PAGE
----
My heart pounded with fury.  The last several months, months of being rejected solely on my advancing age, weighed on my shoulders like an unlucky slot machine.  “Yes, I mind.”

I heard a collective gasp from the wings.  I knew without looking that Nicole and Jayne stood side by side, shocked by my defiance.  I didn’t cause scenes.  I was the calm one, the logical one, the one who sucked it up and took the high road no matter how low the blow.

Up until now that is.  

Now this final injustice compelled me to raise a verbal sword in defense of belittled entertainers everywhere!

I stepped out of the spotlight, allowed my eyes to adjust to the low-lighted house, and gave thanks that this was a closed audition.  No casino patrons to witness this humiliating debacle.  No bartenders, cocktail waitresses, dealers or slot attendants to instigate gossip.  Just the six executives and two stage technicians.  Oh, and seven performers, including my two closest friends.  I glanced toward the left wing and sure enough, Nicole, the rabble rouser of our clique, was giving me a thumbs-up while Jayne’s horrified expression shouted, “Are you mad?”

“Mad as hell,” I thought, my inner voice mimicking the deranged anchorman in that movie, Network, “and I’m not going to take this anymore!”         

In that same instant, the woman who’d asked me to remove my sarong, said, “Thank you for your time, Mrs. Parish.”

Since a gigantic vaudevillian hook didn’t emerge from the sidelines to yank me off stage, I stood my ground.  Hands trembling, I tucked my processed blonde hair behind my ears and faced the enemy.  “Look, I’m auditioning for the role of an emcee, not a beach bunny.”  Amazingly, my tone did not betray my inner frustration.  Then again, I am a damn good actress.  Too bad I seemed to be the only one aware of that.

The entertainment coordinator—was she even twenty?—crossed her arms over her chest and angled her head.  She didn’t look happy.  “As an emcee you’d be representing this property, Mrs. Parish.”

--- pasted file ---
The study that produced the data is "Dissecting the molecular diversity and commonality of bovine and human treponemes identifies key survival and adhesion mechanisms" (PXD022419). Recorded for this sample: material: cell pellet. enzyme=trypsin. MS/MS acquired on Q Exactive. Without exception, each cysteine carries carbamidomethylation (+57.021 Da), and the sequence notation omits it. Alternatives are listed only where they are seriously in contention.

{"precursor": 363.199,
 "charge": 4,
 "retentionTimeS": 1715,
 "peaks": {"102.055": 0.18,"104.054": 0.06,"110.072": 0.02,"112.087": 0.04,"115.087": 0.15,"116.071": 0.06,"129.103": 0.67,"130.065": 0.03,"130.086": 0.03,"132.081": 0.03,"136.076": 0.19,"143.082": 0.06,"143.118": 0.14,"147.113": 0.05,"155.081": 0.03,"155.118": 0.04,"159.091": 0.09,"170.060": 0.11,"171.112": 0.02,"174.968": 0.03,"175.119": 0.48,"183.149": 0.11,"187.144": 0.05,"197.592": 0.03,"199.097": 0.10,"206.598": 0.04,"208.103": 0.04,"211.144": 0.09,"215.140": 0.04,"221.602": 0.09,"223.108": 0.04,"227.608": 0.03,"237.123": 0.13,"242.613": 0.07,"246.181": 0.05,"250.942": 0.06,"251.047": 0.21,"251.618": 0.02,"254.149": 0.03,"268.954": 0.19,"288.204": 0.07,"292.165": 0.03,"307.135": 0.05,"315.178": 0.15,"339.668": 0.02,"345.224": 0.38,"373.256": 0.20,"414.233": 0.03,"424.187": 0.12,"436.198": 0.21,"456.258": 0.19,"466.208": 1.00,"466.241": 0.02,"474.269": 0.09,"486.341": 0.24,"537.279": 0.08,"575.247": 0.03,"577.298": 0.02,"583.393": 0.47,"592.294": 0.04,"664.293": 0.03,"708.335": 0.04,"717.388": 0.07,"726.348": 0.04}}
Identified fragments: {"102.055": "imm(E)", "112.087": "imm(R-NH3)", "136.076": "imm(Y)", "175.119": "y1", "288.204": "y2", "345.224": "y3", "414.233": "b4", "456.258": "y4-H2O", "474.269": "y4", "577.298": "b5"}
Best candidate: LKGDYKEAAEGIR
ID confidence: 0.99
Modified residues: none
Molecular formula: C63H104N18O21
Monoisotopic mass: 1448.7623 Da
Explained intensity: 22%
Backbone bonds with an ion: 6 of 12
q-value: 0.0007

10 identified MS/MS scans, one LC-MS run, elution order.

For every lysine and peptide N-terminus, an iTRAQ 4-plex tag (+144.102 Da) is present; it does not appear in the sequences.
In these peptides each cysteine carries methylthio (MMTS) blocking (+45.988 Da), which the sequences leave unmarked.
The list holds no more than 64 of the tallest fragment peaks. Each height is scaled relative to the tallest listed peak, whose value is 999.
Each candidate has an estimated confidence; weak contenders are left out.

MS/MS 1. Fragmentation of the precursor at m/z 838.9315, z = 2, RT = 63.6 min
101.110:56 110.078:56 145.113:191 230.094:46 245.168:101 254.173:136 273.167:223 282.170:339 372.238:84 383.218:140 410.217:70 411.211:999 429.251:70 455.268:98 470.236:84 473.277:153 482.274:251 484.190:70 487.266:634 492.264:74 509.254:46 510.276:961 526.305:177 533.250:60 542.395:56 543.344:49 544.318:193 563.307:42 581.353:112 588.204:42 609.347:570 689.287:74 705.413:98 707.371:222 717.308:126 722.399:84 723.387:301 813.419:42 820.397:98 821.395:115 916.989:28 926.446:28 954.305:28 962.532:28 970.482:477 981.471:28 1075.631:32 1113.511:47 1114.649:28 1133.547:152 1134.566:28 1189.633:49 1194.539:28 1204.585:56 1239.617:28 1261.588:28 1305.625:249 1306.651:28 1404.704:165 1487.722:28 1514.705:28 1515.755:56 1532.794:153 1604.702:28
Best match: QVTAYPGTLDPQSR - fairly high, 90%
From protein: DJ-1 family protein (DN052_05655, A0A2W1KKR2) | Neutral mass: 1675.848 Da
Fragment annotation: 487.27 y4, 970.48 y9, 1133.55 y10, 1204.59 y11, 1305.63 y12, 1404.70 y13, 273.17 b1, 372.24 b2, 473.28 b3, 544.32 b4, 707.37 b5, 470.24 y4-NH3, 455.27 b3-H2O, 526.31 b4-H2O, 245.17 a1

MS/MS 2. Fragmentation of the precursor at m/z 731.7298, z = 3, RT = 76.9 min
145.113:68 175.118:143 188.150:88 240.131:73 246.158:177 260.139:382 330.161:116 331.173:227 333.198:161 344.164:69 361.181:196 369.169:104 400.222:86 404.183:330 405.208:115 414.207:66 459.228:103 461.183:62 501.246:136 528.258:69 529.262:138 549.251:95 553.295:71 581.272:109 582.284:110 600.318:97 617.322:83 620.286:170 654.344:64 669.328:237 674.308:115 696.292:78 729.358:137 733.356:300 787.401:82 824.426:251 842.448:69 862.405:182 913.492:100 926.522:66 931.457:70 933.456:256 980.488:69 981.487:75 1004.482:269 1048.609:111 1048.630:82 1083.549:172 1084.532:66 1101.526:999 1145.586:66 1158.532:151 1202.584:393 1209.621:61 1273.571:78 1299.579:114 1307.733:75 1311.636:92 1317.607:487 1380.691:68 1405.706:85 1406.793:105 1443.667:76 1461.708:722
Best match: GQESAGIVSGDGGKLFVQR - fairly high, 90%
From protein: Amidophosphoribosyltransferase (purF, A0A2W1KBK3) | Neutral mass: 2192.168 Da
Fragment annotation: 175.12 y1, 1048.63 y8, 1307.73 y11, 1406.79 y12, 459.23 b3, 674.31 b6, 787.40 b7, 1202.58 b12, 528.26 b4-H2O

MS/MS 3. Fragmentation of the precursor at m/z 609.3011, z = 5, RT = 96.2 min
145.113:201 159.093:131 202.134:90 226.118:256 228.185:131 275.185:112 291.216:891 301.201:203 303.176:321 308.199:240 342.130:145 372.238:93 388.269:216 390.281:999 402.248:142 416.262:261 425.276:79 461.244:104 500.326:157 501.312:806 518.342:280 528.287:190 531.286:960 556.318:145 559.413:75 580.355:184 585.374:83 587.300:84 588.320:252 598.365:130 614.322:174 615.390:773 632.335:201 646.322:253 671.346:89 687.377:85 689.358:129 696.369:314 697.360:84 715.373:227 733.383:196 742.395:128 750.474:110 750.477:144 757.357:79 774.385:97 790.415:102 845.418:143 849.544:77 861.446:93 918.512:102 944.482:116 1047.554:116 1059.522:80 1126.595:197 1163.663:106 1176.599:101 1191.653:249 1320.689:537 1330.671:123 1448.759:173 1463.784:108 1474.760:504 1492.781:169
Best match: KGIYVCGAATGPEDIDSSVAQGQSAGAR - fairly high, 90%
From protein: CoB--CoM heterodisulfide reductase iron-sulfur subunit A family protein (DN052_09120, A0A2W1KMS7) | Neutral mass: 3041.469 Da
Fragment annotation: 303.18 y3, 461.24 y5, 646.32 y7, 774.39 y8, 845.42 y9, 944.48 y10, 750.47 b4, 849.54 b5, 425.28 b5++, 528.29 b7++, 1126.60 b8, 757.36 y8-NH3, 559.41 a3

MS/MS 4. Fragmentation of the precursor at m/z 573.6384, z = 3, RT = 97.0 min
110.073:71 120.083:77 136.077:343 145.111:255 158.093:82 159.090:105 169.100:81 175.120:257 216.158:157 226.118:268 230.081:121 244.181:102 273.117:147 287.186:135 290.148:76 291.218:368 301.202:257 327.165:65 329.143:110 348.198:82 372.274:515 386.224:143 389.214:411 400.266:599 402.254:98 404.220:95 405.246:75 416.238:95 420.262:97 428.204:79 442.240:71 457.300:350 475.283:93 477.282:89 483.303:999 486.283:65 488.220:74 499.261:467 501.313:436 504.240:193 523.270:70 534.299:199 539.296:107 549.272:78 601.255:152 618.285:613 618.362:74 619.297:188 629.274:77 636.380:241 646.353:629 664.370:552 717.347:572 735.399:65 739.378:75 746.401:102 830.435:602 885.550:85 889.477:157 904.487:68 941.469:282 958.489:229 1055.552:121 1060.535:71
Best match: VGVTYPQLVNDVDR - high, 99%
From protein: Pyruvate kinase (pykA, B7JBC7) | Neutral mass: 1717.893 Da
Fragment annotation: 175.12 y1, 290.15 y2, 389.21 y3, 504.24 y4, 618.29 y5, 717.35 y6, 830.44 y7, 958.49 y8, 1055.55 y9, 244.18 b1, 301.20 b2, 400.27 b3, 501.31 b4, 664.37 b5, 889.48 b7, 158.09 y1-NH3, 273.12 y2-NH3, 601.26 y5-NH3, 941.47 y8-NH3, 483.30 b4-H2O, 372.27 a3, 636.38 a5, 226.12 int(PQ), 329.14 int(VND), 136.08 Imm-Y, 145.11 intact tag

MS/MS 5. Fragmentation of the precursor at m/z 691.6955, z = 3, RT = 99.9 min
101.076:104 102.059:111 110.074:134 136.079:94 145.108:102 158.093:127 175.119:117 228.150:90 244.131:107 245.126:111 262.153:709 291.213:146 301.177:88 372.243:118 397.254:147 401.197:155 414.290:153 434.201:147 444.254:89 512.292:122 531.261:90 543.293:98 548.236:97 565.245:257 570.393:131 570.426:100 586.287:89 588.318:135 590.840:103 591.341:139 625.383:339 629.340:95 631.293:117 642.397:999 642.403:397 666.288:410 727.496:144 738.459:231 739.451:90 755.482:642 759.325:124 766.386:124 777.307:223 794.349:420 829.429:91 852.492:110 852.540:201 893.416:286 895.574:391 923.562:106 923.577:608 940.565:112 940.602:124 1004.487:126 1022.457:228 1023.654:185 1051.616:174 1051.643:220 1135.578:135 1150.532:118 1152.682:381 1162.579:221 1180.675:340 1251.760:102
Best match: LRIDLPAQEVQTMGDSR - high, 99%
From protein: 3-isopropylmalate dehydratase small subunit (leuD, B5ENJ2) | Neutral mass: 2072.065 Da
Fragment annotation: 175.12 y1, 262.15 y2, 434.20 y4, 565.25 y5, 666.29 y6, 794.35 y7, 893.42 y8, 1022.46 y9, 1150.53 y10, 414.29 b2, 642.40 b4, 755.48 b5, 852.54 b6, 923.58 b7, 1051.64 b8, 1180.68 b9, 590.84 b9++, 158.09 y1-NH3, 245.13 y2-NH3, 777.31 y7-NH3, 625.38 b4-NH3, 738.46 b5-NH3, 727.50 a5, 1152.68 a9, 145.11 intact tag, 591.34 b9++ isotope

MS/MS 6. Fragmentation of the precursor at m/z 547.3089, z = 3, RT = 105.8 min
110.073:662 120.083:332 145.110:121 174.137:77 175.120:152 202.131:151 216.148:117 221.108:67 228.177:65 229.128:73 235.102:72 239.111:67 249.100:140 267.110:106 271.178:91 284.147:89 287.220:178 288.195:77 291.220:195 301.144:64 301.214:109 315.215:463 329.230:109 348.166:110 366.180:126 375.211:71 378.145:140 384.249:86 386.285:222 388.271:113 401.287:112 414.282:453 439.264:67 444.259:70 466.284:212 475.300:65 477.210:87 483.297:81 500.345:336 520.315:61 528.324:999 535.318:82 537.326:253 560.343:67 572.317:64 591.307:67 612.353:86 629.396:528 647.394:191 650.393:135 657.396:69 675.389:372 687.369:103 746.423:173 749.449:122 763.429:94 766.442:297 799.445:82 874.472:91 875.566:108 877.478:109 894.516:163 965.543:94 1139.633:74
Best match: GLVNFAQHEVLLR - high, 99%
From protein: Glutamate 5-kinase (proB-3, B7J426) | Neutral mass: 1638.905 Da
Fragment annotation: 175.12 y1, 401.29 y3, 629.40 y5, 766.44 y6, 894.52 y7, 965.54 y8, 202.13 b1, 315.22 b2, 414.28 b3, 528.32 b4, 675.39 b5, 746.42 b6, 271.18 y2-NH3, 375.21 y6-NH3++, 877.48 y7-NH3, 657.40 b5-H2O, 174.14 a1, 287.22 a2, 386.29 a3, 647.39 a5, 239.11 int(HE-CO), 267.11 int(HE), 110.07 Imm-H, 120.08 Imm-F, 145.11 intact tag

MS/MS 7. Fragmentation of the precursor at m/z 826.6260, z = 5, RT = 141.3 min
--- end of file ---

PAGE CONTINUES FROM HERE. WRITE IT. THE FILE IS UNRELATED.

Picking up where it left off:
She might as well have called me ma’am.  I curled my French-manicured nails into my sweaty palms.  “It’s Ms. Parish and I realize that, but—”

“What does specialty performer mean?”  This from one of the marketing dudes. 

My left eye twitched.  I tried to wet my lips, but anxiety had robbed me of saliva.  I clasped my trembling hands and twirled my funky chrysoprase ring—a gift from Jayne—around my middle finger.  She claimed that the mint-green stone would ease emotional tension and stress.  I’m beginning to think she bought me a clunker.  Even though I knew full well that, for the sake of my untainted reputation, I should swallow my anger, sarcasm tripped off of my fat, bone-dry tongue.  “Excuse me?”

“On your resume it says specialty performer.  What, like an exotic dancer?”

They snickered, turned to one another and traded unfunny quips like the local news reporters do at the end of their broadcasts.  What’s up with that?  Laughing heartily over something that wasn’t clever or funny to begin with.

Sort of like these corporate yahoos.  

As I stood there, white noise roaring in my ears, I flashed back on all of the times I—and a slew of other entertainers—had lost a gig because of an unenlightened directive of a higher-up bean counter.  A person with no background whatsoever in entertainment.  A person who hired and fired acts based on personal taste.